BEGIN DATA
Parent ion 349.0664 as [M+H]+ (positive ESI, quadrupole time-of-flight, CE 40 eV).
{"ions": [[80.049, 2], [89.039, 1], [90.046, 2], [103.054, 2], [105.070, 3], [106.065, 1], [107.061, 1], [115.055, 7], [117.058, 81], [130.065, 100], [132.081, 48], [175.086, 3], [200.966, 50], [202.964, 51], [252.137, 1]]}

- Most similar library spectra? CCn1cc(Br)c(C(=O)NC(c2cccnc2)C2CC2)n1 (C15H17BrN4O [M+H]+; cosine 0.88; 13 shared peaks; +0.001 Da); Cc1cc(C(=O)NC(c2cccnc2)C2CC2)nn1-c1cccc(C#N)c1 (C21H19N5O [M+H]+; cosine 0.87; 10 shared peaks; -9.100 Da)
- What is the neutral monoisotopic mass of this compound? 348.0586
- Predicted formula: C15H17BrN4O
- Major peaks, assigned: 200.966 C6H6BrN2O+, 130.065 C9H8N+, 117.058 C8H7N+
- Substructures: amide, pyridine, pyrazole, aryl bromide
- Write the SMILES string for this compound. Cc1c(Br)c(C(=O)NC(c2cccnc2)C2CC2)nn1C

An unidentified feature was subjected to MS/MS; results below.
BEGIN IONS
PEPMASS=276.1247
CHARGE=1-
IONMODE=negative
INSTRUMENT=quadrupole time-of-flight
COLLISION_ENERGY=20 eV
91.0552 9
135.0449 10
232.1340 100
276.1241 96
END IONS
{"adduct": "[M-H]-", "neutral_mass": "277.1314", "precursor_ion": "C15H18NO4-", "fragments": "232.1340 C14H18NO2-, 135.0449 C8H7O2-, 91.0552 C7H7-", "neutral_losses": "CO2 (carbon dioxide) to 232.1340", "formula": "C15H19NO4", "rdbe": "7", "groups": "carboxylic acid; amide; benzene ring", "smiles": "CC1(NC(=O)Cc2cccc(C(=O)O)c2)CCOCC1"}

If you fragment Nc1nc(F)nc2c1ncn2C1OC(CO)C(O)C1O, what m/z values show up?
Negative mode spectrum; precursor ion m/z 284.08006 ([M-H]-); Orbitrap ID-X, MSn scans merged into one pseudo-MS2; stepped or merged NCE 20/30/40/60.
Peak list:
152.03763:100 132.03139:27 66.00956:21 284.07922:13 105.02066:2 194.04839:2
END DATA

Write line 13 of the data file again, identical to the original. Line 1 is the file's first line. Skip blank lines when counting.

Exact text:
IONMODE=negative